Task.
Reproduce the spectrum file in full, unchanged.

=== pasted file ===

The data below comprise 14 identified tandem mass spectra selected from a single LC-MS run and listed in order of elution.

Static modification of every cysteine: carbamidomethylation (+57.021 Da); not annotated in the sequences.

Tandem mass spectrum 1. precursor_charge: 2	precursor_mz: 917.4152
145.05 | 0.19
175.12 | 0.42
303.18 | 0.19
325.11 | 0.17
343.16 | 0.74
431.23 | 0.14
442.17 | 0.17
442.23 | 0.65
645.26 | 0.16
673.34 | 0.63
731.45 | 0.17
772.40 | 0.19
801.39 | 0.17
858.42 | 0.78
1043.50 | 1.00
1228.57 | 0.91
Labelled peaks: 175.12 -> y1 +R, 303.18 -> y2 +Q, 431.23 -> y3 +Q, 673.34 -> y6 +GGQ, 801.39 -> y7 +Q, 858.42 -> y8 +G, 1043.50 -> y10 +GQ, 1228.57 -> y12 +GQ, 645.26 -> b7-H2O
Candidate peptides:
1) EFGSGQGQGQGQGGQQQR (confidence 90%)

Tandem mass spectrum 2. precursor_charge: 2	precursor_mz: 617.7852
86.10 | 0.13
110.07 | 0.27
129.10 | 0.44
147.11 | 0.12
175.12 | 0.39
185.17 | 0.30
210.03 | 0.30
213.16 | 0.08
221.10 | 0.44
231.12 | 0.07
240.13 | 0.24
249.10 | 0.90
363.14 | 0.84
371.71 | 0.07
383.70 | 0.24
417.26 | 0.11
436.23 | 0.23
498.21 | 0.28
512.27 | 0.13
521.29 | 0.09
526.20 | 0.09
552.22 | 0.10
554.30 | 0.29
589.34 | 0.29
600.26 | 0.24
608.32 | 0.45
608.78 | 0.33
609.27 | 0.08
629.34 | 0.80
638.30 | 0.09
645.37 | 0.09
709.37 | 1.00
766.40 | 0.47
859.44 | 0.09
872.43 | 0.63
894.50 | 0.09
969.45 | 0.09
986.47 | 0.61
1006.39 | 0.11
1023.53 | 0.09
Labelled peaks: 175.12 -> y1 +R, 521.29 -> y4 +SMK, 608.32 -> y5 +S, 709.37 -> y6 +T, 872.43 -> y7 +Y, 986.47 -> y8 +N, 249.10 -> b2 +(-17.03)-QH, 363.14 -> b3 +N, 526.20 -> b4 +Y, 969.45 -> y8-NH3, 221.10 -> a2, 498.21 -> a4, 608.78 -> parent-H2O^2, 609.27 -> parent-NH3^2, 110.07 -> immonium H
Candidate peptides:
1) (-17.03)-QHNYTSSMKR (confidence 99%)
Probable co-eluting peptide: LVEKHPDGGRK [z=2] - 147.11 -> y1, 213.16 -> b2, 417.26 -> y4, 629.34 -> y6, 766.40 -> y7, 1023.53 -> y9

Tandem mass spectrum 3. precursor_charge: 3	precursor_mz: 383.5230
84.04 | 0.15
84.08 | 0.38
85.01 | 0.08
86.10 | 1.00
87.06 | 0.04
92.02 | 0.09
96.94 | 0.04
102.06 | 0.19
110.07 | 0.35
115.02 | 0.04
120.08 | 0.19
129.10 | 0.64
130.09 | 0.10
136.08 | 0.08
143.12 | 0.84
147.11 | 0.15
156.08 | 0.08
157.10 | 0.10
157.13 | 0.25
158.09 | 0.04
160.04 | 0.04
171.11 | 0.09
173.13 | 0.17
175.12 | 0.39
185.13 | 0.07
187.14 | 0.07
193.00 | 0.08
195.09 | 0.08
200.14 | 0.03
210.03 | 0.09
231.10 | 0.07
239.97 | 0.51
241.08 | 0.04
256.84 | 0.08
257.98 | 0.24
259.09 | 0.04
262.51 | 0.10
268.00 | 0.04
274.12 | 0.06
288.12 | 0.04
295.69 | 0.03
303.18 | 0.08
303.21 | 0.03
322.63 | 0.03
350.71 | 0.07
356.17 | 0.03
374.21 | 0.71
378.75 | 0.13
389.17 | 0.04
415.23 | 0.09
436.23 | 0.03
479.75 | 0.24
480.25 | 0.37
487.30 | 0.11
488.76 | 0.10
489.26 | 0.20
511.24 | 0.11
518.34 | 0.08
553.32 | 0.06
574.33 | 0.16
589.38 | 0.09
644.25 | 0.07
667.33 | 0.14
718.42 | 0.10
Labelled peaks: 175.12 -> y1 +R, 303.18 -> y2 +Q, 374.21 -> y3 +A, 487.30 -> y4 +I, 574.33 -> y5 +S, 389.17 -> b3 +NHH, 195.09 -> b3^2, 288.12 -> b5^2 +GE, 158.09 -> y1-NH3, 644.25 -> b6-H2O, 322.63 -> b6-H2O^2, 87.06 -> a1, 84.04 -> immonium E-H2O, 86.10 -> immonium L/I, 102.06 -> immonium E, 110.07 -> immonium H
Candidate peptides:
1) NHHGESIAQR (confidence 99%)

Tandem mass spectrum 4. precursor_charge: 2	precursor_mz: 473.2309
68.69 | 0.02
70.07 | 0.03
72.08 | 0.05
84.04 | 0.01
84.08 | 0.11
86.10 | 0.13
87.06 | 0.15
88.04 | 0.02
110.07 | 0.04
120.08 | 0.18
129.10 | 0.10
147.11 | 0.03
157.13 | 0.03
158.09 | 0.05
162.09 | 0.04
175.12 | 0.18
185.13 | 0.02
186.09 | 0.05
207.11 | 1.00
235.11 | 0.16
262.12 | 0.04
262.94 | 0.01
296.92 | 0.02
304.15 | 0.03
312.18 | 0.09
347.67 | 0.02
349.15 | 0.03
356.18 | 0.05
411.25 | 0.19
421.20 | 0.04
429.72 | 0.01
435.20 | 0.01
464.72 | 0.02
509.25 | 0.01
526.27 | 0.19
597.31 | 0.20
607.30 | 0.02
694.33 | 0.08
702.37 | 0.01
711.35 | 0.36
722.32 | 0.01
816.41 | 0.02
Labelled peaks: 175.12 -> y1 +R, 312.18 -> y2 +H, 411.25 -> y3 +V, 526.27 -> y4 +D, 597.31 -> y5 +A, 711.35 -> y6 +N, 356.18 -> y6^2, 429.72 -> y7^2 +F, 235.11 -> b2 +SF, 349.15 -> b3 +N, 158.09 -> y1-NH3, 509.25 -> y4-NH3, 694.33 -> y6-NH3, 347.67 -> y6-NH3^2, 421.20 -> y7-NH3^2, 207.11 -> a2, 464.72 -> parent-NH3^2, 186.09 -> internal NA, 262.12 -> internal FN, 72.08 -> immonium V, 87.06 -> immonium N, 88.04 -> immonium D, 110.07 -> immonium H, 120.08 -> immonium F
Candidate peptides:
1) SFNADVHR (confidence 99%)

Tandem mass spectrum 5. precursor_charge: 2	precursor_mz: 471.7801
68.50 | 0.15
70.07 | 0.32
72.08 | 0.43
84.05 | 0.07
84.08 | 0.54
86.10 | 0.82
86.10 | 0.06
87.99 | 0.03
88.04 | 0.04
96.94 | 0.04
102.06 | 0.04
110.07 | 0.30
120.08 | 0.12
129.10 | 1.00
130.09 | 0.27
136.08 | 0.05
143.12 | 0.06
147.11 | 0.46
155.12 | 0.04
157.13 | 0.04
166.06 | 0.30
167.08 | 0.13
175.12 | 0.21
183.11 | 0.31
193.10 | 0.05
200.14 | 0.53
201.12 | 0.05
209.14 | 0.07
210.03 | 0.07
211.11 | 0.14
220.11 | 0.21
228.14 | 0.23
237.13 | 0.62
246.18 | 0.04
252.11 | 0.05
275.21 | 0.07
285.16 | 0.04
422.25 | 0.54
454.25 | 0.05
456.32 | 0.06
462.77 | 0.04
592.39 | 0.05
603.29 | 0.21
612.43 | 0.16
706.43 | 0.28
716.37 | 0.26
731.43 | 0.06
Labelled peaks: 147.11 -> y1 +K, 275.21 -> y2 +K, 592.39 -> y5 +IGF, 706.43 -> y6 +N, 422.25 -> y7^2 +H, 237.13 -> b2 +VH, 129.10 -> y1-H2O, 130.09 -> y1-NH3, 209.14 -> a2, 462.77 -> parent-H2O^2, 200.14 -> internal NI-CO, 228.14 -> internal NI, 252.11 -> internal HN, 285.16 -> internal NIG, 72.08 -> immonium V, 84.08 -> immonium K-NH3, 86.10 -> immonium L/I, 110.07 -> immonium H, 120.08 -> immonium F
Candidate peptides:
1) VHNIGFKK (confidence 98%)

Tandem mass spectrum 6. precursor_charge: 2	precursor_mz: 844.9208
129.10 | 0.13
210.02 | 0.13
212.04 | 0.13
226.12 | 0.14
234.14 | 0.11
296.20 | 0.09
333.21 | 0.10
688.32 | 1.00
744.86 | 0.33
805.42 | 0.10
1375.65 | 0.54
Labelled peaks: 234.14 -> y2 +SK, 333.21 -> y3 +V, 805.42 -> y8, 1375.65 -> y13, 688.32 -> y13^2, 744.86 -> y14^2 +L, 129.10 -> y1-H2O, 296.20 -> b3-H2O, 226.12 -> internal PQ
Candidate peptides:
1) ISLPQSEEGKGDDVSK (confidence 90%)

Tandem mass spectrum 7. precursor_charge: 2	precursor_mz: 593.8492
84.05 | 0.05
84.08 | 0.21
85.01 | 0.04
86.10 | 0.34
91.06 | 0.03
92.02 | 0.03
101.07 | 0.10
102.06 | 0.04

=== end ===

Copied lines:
The data below comprise 14 identified tandem mass spectra selected from a single LC-MS run and listed in order of elution.

Static modification of every cysteine: carbamidomethylation (+57.021 Da); not annotated in the sequences.

Tandem mass spectrum 1. precursor_charge: 2	precursor_mz: 917.4152
145.05 | 0.19
175.12 | 0.42
303.18 | 0.19
325.11 | 0.17
343.16 | 0.74
431.23 | 0.14
442.17 | 0.17
442.23 | 0.65
645.26 | 0.16
673.34 | 0.63
731.45 | 0.17
772.40 | 0.19
801.39 | 0.17
858.42 | 0.78
1043.50 | 1.00
1228.57 | 0.91
Labelled peaks: 175.12 -> y1 +R, 303.18 -> y2 +Q, 431.23 -> y3 +Q, 673.34 -> y6 +GGQ, 801.39 -> y7 +Q, 858.42 -> y8 +G, 1043.50 -> y10 +GQ, 1228.57 -> y12 +GQ, 645.26 -> b7-H2O
Candidate peptides:
1) EFGSGQGQGQGQGGQQQR (confidence 90%)

Tandem mass spectrum 2. precursor_charge: 2	precursor_mz: 617.7852
86.10 | 0.13
110.07 | 0.27
129.10 | 0.44
147.11 | 0.12
175.12 | 0.39
185.17 | 0.30
210.03 | 0.30
213.16 | 0.08
221.10 | 0.44
231.12 | 0.07
240.13 | 0.24
249.10 | 0.90
363.14 | 0.84
371.71 | 0.07
383.70 | 0.24
417.26 | 0.11
436.23 | 0.23
498.21 | 0.28
512.27 | 0.13
521.29 | 0.09
526.20 | 0.09
552.22 | 0.10
554.30 | 0.29
589.34 | 0.29
600.26 | 0.24
608.32 | 0.45
608.78 | 0.33
609.27 | 0.08
629.34 | 0.80
638.30 | 0.09
645.37 | 0.09
709.37 | 1.00
766.40 | 0.47
859.44 | 0.09
872.43 | 0.63
894.50 | 0.09
969.45 | 0.09
986.47 | 0.61
1006.39 | 0.11
1023.53 | 0.09
Labelled peaks: 175.12 -> y1 +R, 521.29 -> y4 +SMK, 608.32 -> y5 +S, 709.37 -> y6 +T, 872.43 -> y7 +Y, 986.47 -> y8 +N, 249.10 -> b2 +(-17.03)-QH, 363.14 -> b3 +N, 526.20 -> b4 +Y, 969.45 -> y8-NH3, 221.10 -> a2, 498.21 -> a4, 608.78 -> parent-H2O^2, 609.27 -> parent-NH3^2, 110.07 -> immonium H
Candidate peptides:
1) (-17.03)-QHNYTSSMKR (confidence 99%)
Probable co-eluting peptide: LVEKHPDGGRK [z=2] - 147.11 -> y1, 213.16 -> b2, 417.26 -> y4, 629.34 -> y6, 766.40 -> y7, 1023.53 -> y9

Tandem mass spectrum 3. precursor_charge: 3	precursor_mz: 383.5230
84.04 | 0.15
84.08 | 0.38
85.01 | 0.08
86.10 | 1.00
87.06 | 0.04
92.02 | 0.09
96.94 | 0.04
102.06 | 0.19
110.07 | 0.35
115.02 | 0.04
120.08 | 0.19
129.10 | 0.64
130.09 | 0.10
136.08 | 0.08
143.12 | 0.84
147.11 | 0.15
156.08 | 0.08
157.10 | 0.10
157.13 | 0.25
158.09 | 0.04
160.04 | 0.04
171.11 | 0.09
173.13 | 0.17
175.12 | 0.39
185.13 | 0.07
187.14 | 0.07
193.00 | 0.08
195.09 | 0.08
200.14 | 0.03
210.03 | 0.09
231.10 | 0.07
239.97 | 0.51
241.08 | 0.04
256.84 | 0.08
257.98 | 0.24
259.09 | 0.04
262.51 | 0.10
268.00 | 0.04
274.12 | 0.06
288.12 | 0.04
295.69 | 0.03
303.18 | 0.08
303.21 | 0.03
322.63 | 0.03
350.71 | 0.07
356.17 | 0.03
374.21 | 0.71
378.75 | 0.13
389.17 | 0.04
415.23 | 0.09
436.23 | 0.03
479.75 | 0.24
480.25 | 0.37
487.30 | 0.11
488.76 | 0.10
489.26 | 0.20
511.24 | 0.11
518.34 | 0.08
553.32 | 0.06
574.33 | 0.16
589.38 | 0.09
644.25 | 0.07
667.33 | 0.14
718.42 | 0.10
Labelled peaks: 175.12 -> y1 +R, 303.18 -> y2 +Q, 374.21 -> y3 +A, 487.30 -> y4 +I, 574.33 -> y5 +S, 389.17 -> b3 +NHH, 195.09 -> b3^2, 288.12 -> b5^2 +GE, 158.09 -> y1-NH3, 644.25 -> b6-H2O, 322.63 -> b6-H2O^2, 87.06 -> a1, 84.04 -> immonium E-H2O, 86.10 -> immonium L/I, 102.06 -> immonium E, 110.07 -> immonium H
Candidate peptides:
1) NHHGESIAQR (confidence 99%)

Tandem mass spectrum 4. precursor_charge: 2	precursor_mz: 473.2309
68.69 | 0.02
70.07 | 0.03
72.08 | 0.05
84.04 | 0.01
84.08 | 0.11
86.10 | 0.13
87.06 | 0.15
88.04 | 0.02
110.07 | 0.04
120.08 | 0.18
129.10 | 0.10
147.11 | 0.03
157.13 | 0.03
158.09 | 0.05
162.09 | 0.04
175.12 | 0.18
185.13 | 0.02
186.09 | 0.05
207.11 | 1.00
235.11 | 0.16
262.12 | 0.04
262.94 | 0.01
296.92 | 0.02
304.15 | 0.03
312.18 | 0.09
347.67 | 0.02
349.15 | 0.03
356.18 | 0.05
411.25 | 0.19
421.20 | 0.04
429.72 | 0.01
435.20 | 0.01
464.72 | 0.02
509.25 | 0.01
526.27 | 0.19
597.31 | 0.20
607.30 | 0.02
694.33 | 0.08
702.37 | 0.01
711.35 | 0.36
722.32 | 0.01
816.41 | 0.02
Labelled peaks: 175.12 -> y1 +R, 312.18 -> y2 +H, 411.25 -> y3 +V, 526.27 -> y4 +D, 597.31 -> y5 +A, 711.35 -> y6 +N, 356.18 -> y6^2, 429.72 -> y7^2 +F, 235.11 -> b2 +SF, 349.15 -> b3 +N, 158.09 -> y1-NH3, 509.25 -> y4-NH3, 694.33 -> y6-NH3, 347.67 -> y6-NH3^2, 421.20 -> y7-NH3^2, 207.11 -> a2, 464.72 -> parent-NH3^2, 186.09 -> internal NA, 262.12 -> internal FN, 72.08 -> immonium V, 87.06 -> immonium N, 88.04 -> immonium D, 110.07 -> immonium H, 120.08 -> immonium F
Candidate peptides:
1) SFNADVHR (confidence 99%)

Tandem mass spectrum 5. precursor_charge: 2	precursor_mz: 471.7801
68.50 | 0.15
70.07 | 0.32
72.08 | 0.43
84.05 | 0.07
84.08 | 0.54
86.10 | 0.82
86.10 | 0.06
87.99 | 0.03
88.04 | 0.04
96.94 | 0.04
102.06 | 0.04
110.07 | 0.30
120.08 | 0.12
129.10 | 1.00
130.09 | 0.27
136.08 | 0.05
143.12 | 0.06
147.11 | 0.46
155.12 | 0.04
157.13 | 0.04
166.06 | 0.30
167.08 | 0.13
175.12 | 0.21
183.11 | 0.31
193.10 | 0.05
200.14 | 0.53
201.12 | 0.05
209.14 | 0.07
210.03 | 0.07
211.11 | 0.14
220.11 | 0.21
228.14 | 0.23
237.13 | 0.62
246.18 | 0.04
252.11 | 0.05
275.21 | 0.07
285.16 | 0.04
422.25 | 0.54
454.25 | 0.05
456.32 | 0.06
462.77 | 0.04
592.39 | 0.05
603.29 | 0.21
612.43 | 0.16
706.43 | 0.28
716.37 | 0.26
731.43 | 0.06
Labelled peaks: 147.11 -> y1 +K, 275.21 -> y2 +K, 592.39 -> y5 +IGF, 706.43 -> y6 +N, 422.25 -> y7^2 +H, 237.13 -> b2 +VH, 129.10 -> y1-H2O, 130.09 -> y1-NH3, 209.14 -> a2, 462.77 -> parent-H2O^2, 200.14 -> internal NI-CO, 228.14 -> internal NI, 252.11 -> internal HN, 285.16 -> internal NIG, 72.08 -> immonium V, 84.08 -> immonium K-NH3, 86.10 -> immonium L/I, 110.07 -> immonium H, 120.08 -> immonium F
Candidate peptides:
1) VHNIGFKK (confidence 98%)

Tandem mass spectrum 6. precursor_charge: 2	precursor_mz: 844.9208
129.10 | 0.13
210.02 | 0.13
212.04 | 0.13
226.12 | 0.14
234.14 | 0.11
296.20 | 0.09
333.21 | 0.10
688.32 | 1.00
744.86 | 0.33
805.42 | 0.10
1375.65 | 0.54
Labelled peaks: 234.14 -> y2 +SK, 333.21 -> y3 +V, 805.42 -> y8, 1375.65 -> y13, 688.32 -> y13^2, 744.86 -> y14^2 +L, 129.10 -> y1-H2O, 296.20 -> b3-H2O, 226.12 -> internal PQ
Candidate peptides:
1) ISLPQSEEGKGDDVSK (confidence 90%)

Tandem mass spectrum 7. precursor_charge: 2	precursor_mz: 593.8492
84.05 | 0.05
84.08 | 0.21
85.01 | 0.04
86.10 | 0.34
91.06 | 0.03
92.02 | 0.03
101.07 | 0.10
102.06 | 0.04